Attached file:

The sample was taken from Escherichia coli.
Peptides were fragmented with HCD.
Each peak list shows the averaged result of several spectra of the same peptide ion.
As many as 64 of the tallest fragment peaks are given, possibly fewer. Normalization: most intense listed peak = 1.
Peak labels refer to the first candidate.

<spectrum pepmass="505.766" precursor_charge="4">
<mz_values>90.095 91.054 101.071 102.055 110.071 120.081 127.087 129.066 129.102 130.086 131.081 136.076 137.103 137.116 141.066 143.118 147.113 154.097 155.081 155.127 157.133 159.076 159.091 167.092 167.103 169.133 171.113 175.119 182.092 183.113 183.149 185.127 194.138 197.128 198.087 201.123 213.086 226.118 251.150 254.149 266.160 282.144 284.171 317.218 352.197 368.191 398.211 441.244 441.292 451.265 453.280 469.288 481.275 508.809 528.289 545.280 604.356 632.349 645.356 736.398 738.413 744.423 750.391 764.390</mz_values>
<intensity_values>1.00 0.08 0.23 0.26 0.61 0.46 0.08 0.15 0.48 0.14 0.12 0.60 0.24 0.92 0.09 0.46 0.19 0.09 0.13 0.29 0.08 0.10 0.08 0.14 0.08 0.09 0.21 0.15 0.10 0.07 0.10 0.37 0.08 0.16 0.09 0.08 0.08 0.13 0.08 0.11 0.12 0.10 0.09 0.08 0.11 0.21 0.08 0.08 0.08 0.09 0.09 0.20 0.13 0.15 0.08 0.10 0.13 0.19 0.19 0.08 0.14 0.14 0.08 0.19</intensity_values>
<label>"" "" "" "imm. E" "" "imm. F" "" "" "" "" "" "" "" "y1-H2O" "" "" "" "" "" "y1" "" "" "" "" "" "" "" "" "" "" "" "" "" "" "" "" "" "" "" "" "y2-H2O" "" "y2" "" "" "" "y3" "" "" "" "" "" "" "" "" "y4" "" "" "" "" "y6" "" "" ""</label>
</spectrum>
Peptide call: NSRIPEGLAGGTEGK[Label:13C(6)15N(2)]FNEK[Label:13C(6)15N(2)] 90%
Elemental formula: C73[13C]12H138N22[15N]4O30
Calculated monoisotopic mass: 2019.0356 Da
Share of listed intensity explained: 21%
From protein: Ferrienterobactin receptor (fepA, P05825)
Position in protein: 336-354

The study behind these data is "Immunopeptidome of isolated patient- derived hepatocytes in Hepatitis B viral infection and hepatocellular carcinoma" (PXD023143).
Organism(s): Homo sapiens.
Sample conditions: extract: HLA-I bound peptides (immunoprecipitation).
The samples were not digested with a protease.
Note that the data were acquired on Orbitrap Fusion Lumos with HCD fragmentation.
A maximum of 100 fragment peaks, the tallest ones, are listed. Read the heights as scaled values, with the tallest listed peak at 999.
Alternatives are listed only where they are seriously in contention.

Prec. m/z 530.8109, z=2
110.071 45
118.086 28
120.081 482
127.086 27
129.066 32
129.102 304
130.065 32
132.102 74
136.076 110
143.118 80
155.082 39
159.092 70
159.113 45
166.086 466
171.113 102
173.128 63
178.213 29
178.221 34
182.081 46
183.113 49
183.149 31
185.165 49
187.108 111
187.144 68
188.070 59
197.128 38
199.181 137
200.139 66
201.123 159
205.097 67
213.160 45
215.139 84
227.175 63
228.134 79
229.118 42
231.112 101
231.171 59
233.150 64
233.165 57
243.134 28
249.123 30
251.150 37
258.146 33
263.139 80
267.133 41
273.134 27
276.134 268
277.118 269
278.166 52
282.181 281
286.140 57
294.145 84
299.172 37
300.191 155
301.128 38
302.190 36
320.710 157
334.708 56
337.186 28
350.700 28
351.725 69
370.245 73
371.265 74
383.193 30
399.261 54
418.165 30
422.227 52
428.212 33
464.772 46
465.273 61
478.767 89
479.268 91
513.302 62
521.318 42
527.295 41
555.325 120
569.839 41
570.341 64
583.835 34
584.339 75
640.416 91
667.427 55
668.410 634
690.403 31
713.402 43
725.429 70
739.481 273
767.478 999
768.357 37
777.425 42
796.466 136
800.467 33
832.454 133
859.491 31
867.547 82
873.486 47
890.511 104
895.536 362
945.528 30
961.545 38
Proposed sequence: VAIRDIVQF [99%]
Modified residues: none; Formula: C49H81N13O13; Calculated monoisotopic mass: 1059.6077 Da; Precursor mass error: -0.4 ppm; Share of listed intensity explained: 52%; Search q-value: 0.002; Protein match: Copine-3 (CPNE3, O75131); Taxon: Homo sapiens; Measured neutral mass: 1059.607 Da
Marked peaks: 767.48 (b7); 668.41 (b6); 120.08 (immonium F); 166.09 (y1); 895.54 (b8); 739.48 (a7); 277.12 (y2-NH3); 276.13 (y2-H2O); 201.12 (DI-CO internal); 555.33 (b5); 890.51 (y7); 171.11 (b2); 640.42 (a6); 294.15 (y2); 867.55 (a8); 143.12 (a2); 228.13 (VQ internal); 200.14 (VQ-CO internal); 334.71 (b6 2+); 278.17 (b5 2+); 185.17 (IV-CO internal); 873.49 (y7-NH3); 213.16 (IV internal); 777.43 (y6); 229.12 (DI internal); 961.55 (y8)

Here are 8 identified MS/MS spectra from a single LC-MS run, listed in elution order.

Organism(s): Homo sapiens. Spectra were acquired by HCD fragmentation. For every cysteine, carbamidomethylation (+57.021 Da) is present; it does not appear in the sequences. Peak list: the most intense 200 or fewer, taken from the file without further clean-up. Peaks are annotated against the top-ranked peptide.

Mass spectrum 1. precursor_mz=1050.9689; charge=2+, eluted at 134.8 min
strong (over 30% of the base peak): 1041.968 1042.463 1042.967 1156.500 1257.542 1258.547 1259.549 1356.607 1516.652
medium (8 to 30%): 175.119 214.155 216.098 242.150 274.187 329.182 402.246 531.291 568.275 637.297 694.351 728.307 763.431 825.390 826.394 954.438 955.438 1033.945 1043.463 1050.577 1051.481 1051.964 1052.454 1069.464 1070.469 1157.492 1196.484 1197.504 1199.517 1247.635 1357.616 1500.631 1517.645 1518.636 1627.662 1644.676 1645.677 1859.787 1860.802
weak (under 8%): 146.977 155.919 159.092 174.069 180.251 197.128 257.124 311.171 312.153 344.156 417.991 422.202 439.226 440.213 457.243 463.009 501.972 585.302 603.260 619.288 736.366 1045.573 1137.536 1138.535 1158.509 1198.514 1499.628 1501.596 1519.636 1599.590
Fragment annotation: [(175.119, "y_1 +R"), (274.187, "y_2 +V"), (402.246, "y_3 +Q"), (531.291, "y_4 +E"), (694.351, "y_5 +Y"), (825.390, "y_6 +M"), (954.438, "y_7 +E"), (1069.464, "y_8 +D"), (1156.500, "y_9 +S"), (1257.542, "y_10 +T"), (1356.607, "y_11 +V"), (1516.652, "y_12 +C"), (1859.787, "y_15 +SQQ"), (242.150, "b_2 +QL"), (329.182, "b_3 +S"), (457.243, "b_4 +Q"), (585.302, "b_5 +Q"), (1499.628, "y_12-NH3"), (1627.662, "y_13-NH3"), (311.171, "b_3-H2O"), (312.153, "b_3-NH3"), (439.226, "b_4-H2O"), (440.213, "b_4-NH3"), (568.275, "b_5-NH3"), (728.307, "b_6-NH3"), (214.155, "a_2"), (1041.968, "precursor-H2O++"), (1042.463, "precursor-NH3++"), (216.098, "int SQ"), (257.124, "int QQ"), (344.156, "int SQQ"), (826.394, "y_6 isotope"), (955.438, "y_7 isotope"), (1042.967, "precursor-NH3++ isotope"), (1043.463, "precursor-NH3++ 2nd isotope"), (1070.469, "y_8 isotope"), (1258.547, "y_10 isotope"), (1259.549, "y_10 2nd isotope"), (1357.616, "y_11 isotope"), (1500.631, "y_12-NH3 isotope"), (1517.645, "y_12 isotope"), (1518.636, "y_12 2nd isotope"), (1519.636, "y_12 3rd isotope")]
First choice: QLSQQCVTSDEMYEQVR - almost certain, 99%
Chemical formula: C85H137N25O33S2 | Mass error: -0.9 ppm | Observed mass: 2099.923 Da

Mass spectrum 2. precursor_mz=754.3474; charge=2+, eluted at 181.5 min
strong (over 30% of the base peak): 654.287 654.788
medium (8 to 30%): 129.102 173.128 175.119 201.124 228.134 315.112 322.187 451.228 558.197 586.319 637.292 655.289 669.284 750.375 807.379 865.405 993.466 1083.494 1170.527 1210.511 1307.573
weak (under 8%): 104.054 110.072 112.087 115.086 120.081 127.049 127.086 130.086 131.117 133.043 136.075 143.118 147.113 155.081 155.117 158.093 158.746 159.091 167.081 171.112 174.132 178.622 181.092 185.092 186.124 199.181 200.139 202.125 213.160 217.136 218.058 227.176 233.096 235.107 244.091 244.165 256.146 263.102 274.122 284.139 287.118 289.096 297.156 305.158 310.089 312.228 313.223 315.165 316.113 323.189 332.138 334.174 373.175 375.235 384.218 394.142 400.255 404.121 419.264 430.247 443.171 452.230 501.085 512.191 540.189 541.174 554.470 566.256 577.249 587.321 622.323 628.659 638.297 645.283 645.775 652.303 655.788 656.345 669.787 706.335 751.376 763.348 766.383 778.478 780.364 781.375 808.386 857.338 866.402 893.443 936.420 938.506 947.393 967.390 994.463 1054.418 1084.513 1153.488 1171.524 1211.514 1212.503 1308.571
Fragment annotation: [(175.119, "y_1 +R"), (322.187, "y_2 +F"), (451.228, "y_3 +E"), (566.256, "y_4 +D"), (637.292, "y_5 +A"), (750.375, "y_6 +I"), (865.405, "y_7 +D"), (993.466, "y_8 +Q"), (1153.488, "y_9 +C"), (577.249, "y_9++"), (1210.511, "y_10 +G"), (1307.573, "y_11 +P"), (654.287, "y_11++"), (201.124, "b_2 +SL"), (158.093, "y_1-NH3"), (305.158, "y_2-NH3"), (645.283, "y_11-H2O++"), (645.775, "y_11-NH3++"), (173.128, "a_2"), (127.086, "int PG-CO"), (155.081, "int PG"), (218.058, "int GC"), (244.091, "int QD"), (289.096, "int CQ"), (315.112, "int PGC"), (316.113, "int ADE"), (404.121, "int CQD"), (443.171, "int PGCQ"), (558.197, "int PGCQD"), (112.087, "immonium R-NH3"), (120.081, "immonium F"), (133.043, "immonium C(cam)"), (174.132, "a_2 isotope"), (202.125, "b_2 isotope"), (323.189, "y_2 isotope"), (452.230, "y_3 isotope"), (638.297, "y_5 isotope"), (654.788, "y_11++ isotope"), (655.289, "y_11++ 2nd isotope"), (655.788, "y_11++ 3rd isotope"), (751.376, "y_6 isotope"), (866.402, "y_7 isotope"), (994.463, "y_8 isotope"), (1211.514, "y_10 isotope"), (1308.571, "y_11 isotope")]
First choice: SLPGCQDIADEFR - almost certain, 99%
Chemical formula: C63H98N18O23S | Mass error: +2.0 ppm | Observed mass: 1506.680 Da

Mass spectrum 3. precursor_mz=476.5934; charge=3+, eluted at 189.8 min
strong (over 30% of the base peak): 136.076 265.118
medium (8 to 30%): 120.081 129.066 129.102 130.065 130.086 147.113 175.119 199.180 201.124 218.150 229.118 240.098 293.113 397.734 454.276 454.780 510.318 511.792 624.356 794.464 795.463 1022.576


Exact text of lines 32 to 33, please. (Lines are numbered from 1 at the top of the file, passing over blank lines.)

132.102 74
136.076 110